According to the recent TIM (Trade Ideas Monitor) report for the week of September 18-24, 2009, bullish broker sentiment continued to decrease. The TIM Sentiment Index (TSI) was down 1.74 points in North America to 51.05, slightly bullish (see previous post and the youDevise website for additional information on the TIM report). The TSI Worldwide Index was down 5.14 points to 47.58. Total new long ideas as a percentage of all new ideas sent to investment managers by way of the TIM decreased 6.31 points to 62.05%.

As for individual securities in the U.S. and North America, King Pharmaceuticals (KG), American International Group (AIG), and E*Trade Financial (ETFC) were stocks with long broker sentiment, while YUM Brands (YUM), MetroPCS Communications (PCS), and AK Steel Holdings (AKS) had short broker sentiment. In general, the information technology, health care, and financial sectors had long broker sentiment, while the materials and utilities sectors had short broker sentiment.

First Coverage's weekly market sentiment report is still pointing to a bullish market (First Coverage). This week has seven sectors rated bullish, with three, including basic materials, consumer goods, and energy (oil and gas) rated neutral. The weekly sentiment change has basic materials moving more bearish from last week with a 10.9% decline in sentiment (although still neutral), while health care has become more bullish. The financial sector has also failed to roll over, indicating that the sell-side has still not yet gone bearish, even with the big run-up in this sector over the last six months. Stocks generating the greatest bullish sentiment shifts include Thoratec (THOR), ConAgra Foods (CAG), Potash (POT), Dell (DELL), and Netflix (NFLX). Those stocks generating the greatest bearish sentiment shift include Vulcan Materials (VMC), Bio Ref Labs (BRLI), Iteration Energy (ITX), Bill Barrett (BBG), and PNC Financial Services (PNC).

Global X Funds has filed a prospectus with the SEC to offer six new ETFs that will be designed to follow six different sectors within the Chinese economy (IndexUniverse). The six sectors/categories include consumer, energy, financial, industrial, material, and technology. The plan is for the funds to be 80% invested in ADRs and Global Depository Receipts, with the remaining 20% invested in swaps and various options contracts. The fund hopes to replicate the underlying FTSE sector-specific indexes with a 95% accuracy after fees and expenses. While there are many funds that follow the broader Chinese economy, the new ETFs will be some of the first to allow investors to focus on a specific sector within this region. The fact that such sector-specific ETFs are being offered for the Chinese economy also tells you something about demand and interest for investing more directly within this growing and increasing influential market.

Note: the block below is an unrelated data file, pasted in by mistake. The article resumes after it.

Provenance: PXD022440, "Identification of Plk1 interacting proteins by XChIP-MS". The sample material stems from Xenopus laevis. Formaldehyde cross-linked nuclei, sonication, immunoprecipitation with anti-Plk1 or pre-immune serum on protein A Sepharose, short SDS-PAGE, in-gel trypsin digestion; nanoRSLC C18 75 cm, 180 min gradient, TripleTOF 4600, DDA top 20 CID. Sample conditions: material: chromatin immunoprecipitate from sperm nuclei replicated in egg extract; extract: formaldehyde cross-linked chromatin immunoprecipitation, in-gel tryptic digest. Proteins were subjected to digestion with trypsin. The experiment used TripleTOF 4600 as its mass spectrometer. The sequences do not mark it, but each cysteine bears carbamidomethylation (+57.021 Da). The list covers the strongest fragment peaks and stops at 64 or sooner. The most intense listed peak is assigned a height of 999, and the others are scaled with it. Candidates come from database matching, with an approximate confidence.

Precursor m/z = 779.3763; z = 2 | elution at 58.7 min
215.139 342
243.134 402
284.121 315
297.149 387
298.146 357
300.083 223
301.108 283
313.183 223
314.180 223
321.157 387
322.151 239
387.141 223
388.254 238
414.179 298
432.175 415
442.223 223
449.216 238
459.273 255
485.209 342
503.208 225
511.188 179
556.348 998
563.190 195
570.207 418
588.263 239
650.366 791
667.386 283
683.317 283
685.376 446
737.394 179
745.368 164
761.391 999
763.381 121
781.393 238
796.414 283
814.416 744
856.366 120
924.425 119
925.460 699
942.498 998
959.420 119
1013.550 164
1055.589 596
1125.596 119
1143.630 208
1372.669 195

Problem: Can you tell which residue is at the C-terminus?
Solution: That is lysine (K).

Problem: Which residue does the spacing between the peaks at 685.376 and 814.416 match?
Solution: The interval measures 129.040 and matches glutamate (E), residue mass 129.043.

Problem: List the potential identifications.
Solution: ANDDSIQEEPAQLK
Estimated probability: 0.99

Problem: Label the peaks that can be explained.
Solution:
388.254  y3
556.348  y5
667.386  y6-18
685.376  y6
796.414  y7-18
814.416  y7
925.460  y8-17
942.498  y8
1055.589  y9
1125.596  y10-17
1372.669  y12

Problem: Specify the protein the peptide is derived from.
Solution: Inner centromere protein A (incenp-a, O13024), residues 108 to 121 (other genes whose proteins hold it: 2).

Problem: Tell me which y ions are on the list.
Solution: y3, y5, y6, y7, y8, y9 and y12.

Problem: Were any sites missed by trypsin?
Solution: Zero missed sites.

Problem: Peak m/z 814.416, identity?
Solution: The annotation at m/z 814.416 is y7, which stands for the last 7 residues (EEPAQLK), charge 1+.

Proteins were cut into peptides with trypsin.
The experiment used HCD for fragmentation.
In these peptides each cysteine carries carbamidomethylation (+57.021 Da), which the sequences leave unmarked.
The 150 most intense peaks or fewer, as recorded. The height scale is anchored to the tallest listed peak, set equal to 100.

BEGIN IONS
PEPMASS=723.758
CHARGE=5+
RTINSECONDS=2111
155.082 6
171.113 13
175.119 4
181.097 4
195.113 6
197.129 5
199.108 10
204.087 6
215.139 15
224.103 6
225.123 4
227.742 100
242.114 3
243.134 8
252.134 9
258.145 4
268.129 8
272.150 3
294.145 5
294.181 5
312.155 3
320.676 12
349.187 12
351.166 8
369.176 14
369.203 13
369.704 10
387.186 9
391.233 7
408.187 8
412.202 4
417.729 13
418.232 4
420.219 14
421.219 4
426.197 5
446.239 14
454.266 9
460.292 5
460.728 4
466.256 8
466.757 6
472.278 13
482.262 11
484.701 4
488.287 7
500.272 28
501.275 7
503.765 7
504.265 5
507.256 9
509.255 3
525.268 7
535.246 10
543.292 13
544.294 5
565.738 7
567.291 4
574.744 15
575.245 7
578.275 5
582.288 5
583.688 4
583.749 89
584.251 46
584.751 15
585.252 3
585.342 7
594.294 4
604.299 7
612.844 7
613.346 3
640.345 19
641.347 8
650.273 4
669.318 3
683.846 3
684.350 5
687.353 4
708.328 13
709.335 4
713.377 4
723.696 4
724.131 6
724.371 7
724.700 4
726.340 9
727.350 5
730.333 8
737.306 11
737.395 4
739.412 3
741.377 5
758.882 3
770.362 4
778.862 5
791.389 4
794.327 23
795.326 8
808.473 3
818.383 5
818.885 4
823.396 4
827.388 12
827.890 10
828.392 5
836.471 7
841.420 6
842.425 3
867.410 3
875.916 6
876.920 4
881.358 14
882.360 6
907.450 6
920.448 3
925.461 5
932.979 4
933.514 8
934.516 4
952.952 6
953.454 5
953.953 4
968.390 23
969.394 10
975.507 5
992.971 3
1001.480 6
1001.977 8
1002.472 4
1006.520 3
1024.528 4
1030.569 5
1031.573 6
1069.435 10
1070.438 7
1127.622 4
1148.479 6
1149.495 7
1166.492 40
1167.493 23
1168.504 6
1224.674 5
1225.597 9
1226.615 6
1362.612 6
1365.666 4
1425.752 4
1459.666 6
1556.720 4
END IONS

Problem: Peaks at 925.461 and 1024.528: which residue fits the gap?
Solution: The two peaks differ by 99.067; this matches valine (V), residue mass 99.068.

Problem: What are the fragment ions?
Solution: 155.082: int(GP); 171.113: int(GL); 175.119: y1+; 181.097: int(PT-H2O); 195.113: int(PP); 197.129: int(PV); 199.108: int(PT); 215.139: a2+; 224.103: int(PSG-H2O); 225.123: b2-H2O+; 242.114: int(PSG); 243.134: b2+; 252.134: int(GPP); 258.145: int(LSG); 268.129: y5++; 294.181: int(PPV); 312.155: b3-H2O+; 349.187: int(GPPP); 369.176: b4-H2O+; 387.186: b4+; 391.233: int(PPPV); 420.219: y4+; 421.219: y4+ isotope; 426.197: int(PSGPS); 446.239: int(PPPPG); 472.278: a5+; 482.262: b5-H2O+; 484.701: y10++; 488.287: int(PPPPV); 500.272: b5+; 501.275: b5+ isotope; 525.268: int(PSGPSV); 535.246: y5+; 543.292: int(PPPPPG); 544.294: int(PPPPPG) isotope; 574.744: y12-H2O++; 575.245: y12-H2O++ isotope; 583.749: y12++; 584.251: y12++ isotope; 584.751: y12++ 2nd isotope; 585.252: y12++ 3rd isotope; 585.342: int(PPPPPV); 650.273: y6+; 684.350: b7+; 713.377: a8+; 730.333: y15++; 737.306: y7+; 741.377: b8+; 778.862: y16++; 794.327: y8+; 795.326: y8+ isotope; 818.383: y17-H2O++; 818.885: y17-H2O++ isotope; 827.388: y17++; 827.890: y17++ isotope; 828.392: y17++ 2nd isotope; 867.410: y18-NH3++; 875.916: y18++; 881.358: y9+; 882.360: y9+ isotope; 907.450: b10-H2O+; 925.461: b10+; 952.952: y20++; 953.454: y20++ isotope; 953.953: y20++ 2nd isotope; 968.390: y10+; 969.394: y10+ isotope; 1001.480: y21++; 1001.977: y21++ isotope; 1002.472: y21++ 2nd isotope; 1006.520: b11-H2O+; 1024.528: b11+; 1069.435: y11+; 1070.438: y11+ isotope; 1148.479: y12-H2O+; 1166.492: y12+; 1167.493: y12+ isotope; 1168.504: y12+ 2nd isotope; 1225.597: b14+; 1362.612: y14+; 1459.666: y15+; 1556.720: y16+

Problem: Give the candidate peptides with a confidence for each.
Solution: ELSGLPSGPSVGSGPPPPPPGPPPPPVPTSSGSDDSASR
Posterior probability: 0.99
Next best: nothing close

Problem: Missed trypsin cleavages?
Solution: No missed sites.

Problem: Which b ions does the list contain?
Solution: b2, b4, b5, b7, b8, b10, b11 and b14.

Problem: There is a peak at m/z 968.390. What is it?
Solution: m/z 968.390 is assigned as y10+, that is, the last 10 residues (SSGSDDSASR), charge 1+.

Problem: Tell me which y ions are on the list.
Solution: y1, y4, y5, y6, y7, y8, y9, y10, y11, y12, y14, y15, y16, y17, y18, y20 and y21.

Quant funds who bet on high-quality stocks, while at the same time shorting those stocks that are over-priced, have been under-performing the stock market (WSJ). This under-performance has come in part as a result of poor balance sheet stocks being pulled along by the momentum train of the last few months. The performance gap has even widening recently as short squeezes have pushed weak stocks higher, just as those with brighter prospects have done worse. Some feel that the under-performance of higher quality stocks may be an indication that the recent move is running out of steam, and that the market may be due for a correction. Breadth and other overbought/oversold indicators continue to flirt at times with high levels and cause concern among the bulls - but then again, they did so one month ago as well. Nonetheless, a correction, even if mild and short-term, could be in the cards as it seems an increasing number of participants have started watching and waiting for their overbought biases to be confirmed, including some of those who continue to be long in the market. Time will tell, but the next month could be interesting, and telling, as we move into October.